A MOTE IN THE MOUSE: Back in the day a computer would fill a huge room; now you often carry one in your pocket. Researchers at the University of Michigan are working on smart dust, with prototypes only a cubic millimetre in size. Their Michigan Micro Motes include sensors to monitor temperature or movement then send data via radio waves. Of course you'll be wanting to know if these microscopic computers need AA batteries. The idea is that they'd scavenge energy from nearby sources, perhaps via a solar panel or by exploiting temperature differences. Although this all seems more a fantasy than a practicality, the Michigan team has implanted a Micro Mote inside a mouse tumour so that it can report back on its growth. There may yet come a day when a magician can sprinkle a handful of dust and wave a wand to work miracles.
SOAPY SAVINGS: Mosquitoes famously help transmit malaria — a big problem in some parts of the world. Hundreds of thousands of people die from malaria each year.
That's why two students in Burkina Faso invented a mosquito repelling soap. Faso Soap, is made from karate citronella, and other secret local herbs. Who needs nano-stuff? Low tech can also save lives.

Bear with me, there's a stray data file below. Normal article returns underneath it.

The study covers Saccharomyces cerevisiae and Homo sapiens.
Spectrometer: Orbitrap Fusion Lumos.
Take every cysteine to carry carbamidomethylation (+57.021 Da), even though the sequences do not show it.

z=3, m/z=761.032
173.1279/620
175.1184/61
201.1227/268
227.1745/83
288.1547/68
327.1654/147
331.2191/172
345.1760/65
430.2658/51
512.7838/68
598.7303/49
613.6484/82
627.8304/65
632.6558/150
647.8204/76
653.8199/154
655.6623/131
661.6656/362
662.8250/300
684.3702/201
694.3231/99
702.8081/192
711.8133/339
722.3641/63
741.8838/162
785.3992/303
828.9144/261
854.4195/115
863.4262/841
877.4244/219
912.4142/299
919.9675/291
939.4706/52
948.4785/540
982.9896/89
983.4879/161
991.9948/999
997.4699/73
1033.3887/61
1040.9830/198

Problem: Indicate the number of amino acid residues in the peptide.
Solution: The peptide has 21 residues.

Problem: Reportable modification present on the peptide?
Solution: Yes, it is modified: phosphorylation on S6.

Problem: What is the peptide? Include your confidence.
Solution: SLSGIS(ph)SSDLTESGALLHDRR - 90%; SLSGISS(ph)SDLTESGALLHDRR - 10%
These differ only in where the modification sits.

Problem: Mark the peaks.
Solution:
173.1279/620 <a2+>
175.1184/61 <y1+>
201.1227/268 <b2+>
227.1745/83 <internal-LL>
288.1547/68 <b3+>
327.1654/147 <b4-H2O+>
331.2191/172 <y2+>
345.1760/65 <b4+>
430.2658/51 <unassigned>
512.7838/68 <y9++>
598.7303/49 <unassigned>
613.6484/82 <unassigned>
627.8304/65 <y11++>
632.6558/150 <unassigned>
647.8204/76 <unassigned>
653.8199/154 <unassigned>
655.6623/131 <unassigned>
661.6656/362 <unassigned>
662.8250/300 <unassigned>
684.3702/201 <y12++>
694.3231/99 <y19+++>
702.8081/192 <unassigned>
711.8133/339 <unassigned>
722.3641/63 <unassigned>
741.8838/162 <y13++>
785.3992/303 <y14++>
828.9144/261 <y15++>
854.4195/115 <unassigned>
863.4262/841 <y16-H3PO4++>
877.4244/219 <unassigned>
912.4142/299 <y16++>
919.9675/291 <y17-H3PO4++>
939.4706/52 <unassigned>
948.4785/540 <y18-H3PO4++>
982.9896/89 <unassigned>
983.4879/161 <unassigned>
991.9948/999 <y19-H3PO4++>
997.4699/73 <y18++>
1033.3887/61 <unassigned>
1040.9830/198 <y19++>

DID YOU SAY?: The Chinese Si-Rui brand cars are gaining voice recognition supporting Mandarin Chinese. Soon drivers will be able to us voice commands for the radio, TV and DVD player, media player and navigation system. For example, apart from just playing the next song, a driver may be able to say "Search gas station" to find the nearest place to fill up. Actually, it's the DVD controls that concern me.
EARTH AND WATER: Hydrophobic materials are usually made from thin polymer coatings that degrade when heated and are easily destroyed by wear. This reduces their usefulness in equipment for taking salt out of water or in steam-based power plants. Researchers at MIT created a new class of hydrophobic ceramics that can endure both extreme temperatures and rough treatment. That's an achievement because ceramics generally attract water, rather than repelling it. It's rare-earth oxides that do the trick. By fusing them into a solid ceramic form through sintering the result is materials with strong hydrophobic properties.
THE THINKING PHONE: We already control lots of devices with our brains — it's just that the signals pass through an intermediary such as fingers or voice box to do it. Now Samsung's Emerging Technology Lab want to let us be more direct. Their research involves a cap studded with EEG-monitoring electrodes. They've already shown that people can concentrate on an icon blinking at a distinctive frequency to launch an app and make selections within it, for example. Unlike traditional EEG monitors that can take nearly an hour to set up this cap takes only a few seconds as it doesn't require any gel. At this stage it's all very slow and clunky, but further research should help speed things up. It's good to see plenty of research going on around controlling devices by thought alone.
Miraz Jordan, knowit.co.nz